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Walking through Rome


Home -> Europe -> Italy -> Travelogue Italy -> 26 May 2004

Wednesday 26 May, walking through Rome

Today we make our first walk through Rome, the old capital of the immense Roman empire, two thousand years ago. We have seen so much, that we probably have forgotten half of it, already. For art lovers (baroque, renessaince) and admirers of old cultures Rome is a must! We like the remains of the Roman empire best, but after one exhausting day we are very tired now. Therefore we won't show you all the pictures we made and tell just a few things since there are superb books and travel guides about this impressive city.
View from the Colosseum Nowadays gladiatorsWe have bought a day ticket for the public transport and go by bus to a subway station and get out at Termini, the place where the two subway lines of Rome cross. From there we first walk to the Colosseum. Obviously there are many tourists (Rome is the best visited city by tourists, we read), but since the city is quite big, it doesn't bother us as much as at Florence.
The ColosseumThe entrance fee of the Colosseum is normally € 8 per person, but they probably want us to speak well about this attraction, since today the entrance is free... Or is it maybe a sort of penance, for all the people and animals who died here over a period of hundreds of years, for the entertainment of the people and probably especially for the emperor.
Rome is an grand city, considering all the immense buildings and the crowds. It must have been the same in the old days, when Rome was the center of the world. What is this urgency to build these big, sometimes beautifully adorned, monuments? A sort of display of power, a statement to make clear how much better they are compared to the barbarians, the others? Or an attempt to make one (or the city, or the whole empire) immortal, copied from the Egyptian culture. As far as we are concerned, the monuments could have been a bit smaller and more sublime; quantity and largeness seem to be more important here than quality.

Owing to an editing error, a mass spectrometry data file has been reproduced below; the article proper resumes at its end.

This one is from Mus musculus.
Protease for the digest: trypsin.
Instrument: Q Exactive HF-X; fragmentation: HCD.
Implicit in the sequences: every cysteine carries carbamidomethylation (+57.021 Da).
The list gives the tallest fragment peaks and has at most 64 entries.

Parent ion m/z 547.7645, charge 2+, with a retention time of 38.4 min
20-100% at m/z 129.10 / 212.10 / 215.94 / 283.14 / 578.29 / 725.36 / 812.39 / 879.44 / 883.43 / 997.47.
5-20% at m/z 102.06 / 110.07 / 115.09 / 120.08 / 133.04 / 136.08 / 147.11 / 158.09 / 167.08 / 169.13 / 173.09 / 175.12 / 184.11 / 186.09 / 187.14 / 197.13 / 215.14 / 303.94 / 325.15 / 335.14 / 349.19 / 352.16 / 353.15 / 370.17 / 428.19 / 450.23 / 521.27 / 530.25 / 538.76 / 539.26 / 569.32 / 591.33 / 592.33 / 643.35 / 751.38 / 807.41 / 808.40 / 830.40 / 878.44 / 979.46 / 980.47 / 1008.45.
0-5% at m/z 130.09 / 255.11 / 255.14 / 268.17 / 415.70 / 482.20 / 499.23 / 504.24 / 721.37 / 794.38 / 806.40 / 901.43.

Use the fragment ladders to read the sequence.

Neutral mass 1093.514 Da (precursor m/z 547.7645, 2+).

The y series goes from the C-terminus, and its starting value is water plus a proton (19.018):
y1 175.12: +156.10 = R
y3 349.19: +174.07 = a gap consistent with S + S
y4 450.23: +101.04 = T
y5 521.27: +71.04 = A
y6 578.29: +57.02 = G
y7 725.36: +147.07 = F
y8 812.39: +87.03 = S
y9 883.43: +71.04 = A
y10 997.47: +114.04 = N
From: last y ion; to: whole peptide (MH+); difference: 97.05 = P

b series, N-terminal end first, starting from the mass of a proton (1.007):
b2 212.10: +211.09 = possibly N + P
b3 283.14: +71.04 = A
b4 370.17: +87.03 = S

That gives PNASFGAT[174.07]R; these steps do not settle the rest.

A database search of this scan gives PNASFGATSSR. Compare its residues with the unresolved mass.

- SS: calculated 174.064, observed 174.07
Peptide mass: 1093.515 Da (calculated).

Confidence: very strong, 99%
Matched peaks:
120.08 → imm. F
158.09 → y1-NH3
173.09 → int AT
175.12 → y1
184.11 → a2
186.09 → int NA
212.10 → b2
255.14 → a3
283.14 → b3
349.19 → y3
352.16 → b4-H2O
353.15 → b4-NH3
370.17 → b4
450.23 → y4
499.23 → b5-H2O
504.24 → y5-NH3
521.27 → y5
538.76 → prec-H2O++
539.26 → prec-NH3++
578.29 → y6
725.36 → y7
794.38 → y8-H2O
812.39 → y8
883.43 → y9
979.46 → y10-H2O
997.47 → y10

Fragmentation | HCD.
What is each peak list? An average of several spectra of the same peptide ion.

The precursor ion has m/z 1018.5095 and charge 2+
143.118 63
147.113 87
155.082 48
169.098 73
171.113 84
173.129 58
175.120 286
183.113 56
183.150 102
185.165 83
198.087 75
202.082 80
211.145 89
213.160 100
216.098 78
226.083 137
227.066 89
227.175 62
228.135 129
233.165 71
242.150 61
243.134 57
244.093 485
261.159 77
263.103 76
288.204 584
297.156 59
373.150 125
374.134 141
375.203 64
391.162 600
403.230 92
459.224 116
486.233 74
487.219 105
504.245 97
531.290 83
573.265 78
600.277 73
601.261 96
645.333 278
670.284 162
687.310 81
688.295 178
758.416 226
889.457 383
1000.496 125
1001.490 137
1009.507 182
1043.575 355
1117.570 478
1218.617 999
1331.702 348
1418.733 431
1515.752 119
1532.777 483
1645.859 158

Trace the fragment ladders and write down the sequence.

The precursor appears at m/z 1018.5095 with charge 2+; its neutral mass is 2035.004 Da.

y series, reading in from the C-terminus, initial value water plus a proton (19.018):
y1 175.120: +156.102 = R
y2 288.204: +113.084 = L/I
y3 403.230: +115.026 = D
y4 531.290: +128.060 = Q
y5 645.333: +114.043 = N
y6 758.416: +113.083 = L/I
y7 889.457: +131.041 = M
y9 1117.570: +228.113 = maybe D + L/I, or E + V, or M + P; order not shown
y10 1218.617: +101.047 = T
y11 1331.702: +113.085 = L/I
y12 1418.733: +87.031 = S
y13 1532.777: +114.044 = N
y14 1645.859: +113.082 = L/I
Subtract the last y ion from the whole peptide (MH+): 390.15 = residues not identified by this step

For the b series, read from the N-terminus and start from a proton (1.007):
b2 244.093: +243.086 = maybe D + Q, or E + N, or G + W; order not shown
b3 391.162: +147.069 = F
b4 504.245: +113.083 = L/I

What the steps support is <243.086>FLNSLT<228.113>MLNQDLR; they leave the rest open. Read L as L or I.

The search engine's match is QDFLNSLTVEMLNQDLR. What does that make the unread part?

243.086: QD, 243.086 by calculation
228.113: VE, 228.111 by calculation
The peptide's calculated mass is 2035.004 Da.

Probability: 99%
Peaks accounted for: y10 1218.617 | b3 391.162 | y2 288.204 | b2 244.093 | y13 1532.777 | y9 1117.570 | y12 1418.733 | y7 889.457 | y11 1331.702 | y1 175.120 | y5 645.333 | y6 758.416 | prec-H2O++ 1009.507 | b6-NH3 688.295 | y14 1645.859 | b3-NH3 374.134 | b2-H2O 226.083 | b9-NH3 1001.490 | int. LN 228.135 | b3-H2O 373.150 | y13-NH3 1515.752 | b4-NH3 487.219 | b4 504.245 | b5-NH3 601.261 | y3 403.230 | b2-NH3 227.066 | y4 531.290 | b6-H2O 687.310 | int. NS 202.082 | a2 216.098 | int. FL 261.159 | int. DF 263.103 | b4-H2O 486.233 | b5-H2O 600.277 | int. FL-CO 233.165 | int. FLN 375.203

Triomph arch of ConstantineThe longest time we spend on the old Roman forum, now a collection of ruins of temples and palaces that emporors once build for themselves. The grandeur of an empire, the pride of men who were after each other's lifes and didn't hesitate to murder each other when they got the chance to become the next emperor.
The Roman forum The Roman forumDe meeste tijd brengen we door op het oude Romeinse forum dat nu een verzameling is van ruins van tempels and andere aandenkens die keizers voor zichzelf lieten bouwen. De grandeur van een volk, de trots van mannen die elkaar naar het leven stonden and niet nalieten de kans te grijpen elkaar te vermoorden om de ander te kunnen opvolgen.
And yet, despite all the violence and powerlusting people, the history which is assembled here in this spot fascinates us; frozen in time the temples still give an idea how lively and grand those times must have been and the many tourists make the place as lively as it must have been 15 to 25 centuries ago. In later times, when Rome was still the most important city, the oldest buildings had already become ruins. That is the nice thing about timemachines, to see how a place is like in a certain time, but we forgot ours... Still it is easy to imagine how things must have been and how Caesar himself once walked on the forum. We wonder if he, or any other emperor, ever saw so many people like there are now tourists.
Christian paintingOn our walk through the city, from the forum to the south, we see dozens of churches, palaces and other imposing monuments, too much to name them all here. And now and then we see a, probably very old but colourful, painting, just along the street.
The pyramid of Caius SestiusAt the end of the day we take the subway to the south to visit a pyramid, build around 30 BC, when Rome was strongly interested in anything Egyptian, inspired by Cleopatra who had allured two leading persons, first Julius Caesar, later Antonius, and the pomp and circumstance which Egypt still radiated. Especially the cult of the Egyptian goddess Isis survived a long time in the Roman empire.
Except all the impressive monuments we have seen, we have also enjoyed watching the people, whether they are tourists or Italian natives. There are so many people here that we started to look at them as a mass (to which we didn't belong, of course...) and it is curious to watch the individual behaviour of people within the mass, it really looks as if all people together are adapting and becoming one big organism, exactly what a big empire as the Roman once and maybe the European empire now can use best. In a metropolis like Rome it gets more and more difficult to stand out as an individual, whatever efforts they do for it (tattoos, piercings, different hair styles, you name it) and we all seem to grow together into one big mass. And we all know how the Roman empire ended, don't we...

 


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